sun’s picture

  1. Can we get back on topic here, please? The meta/language level back and forth is not productive. Recent comments did contain a few creative ideas; that thinking should continue.

  2. Re-implementing the concept in an architectural design that is appropriate and works will take a good amount of time (including necessary discussions). I asked core maintainers to discuss and come up with an official stance on this issue with regard to the D8 release. Until that decision is communicated here, the creative discussion should continue.

joachim’s picture

> Is it not enough for these support requests that you can ask your users to disable whatever individual component/function of the module they claim is causing grief, do we need the core sledgehammer as well?

In the examples given above, that would lead to the whole of foo.module's PHP code being wrapped in an if ($module_set_to_active) ...

thedavidmeister’s picture

Title:Re-implement module disabling in a temporary/development capacity that is simultaneously suitable for production environments» Re-implement module disabling in a temporary/debugging capacity that is not intended for use in production environments
Issue summary:View changes

In the examples given above, that would lead to the whole of foo.module's PHP code being wrapped in an if ($module_set_to_active) ...

In the subscription example, if each subscription could be disabled individually, that would suffice. You could simply tell the user to disable all subscriptions.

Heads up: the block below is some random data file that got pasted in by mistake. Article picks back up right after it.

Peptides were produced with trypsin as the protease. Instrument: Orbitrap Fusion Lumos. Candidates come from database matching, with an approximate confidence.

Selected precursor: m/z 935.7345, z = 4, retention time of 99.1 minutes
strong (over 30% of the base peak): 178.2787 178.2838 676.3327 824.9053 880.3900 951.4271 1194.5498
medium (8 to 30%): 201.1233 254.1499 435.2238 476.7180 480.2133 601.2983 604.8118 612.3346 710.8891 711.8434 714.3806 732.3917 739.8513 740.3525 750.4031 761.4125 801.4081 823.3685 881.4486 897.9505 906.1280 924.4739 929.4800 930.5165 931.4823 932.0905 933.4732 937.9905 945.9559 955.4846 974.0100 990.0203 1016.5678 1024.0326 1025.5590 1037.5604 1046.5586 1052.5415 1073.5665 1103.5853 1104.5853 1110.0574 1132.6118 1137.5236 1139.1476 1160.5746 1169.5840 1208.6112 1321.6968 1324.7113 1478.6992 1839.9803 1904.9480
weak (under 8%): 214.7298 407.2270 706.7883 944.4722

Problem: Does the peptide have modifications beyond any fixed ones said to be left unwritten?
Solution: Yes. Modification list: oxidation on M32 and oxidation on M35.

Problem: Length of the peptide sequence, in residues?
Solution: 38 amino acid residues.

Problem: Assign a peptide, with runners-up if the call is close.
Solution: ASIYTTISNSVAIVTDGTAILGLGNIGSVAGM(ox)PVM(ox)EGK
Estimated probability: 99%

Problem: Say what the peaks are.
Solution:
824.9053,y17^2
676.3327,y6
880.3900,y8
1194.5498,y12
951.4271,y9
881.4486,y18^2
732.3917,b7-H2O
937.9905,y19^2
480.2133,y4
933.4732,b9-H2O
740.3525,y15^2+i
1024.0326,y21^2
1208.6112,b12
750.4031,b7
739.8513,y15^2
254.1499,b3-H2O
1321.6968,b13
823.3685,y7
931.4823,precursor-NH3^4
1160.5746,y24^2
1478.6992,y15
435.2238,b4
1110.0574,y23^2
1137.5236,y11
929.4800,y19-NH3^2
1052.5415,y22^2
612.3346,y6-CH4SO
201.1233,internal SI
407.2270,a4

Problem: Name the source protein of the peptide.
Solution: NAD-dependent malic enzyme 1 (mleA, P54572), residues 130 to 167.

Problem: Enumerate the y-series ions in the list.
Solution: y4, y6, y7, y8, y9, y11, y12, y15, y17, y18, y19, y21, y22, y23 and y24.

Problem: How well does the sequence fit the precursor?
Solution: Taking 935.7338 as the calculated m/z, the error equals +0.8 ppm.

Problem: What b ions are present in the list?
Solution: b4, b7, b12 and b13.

In the forum access example, I assume you would wrap the code doing the access checking logic rather than the whole module.

Can we get back on topic here, please?

Well, yeah, I can get behind that... Since we're still talking about this "read only" state for modules (which breaks 2/3 use-cases), I propose (again) that we better define what the topic is so as to make it easier to stay on it.

I propose (again) that we either change this issue to only be about disabling modules for debugging purposes and let the other, already open, issues handle the other two use cases (that are not satisfied by a state in maintenance/read only mode) OR we stop chasing our tails here until someone proposes a solution that satisfies all three use-cases.

Which puts us #27 where we should have three separate issues with no overlapping scope that can be discussed in a less frustrating way, or back to either #33 where we need more information about how to proceed.

I'll update the issue summary now to show how #27 looks. That means this issue is now ONLY about handling debug/support request mode for a module(s).

thedavidmeister’s picture

Issue summary:View changes
thedavidmeister’s picture

Issue summary:View changes
thedavidmeister’s picture

Issue summary:View changes
salvis’s picture

Thank you, sun!

I think the problem comes from trying to find one single solution that works for all modules. The fact that there exist modules that must not be disabled (the extreme case) has lead us to remove disabling completely (the extreme solution). From the purely technical viewpoint this can be justified, but in practice the consequences are severe and hard to accept.

Every module is different and has somewhat different needs, but the maintainers should know how their modules work, under what conditions their modules can be disabled and what the consequences are if those conditions are not met.

From the summary:

In fact, the module should be completely unaware of its state. Either its code is loaded, or it's not. This also means that there should not be any enable/disable hooks.

This is a desirable requirement, and a large class of modules can meet it. But Forum Access and just about all other node access modules cannot, because enabling/disabling them requires rebuilding the {node_access} table. That's why we have node_access_needs_rebuild(). One size does not fit all!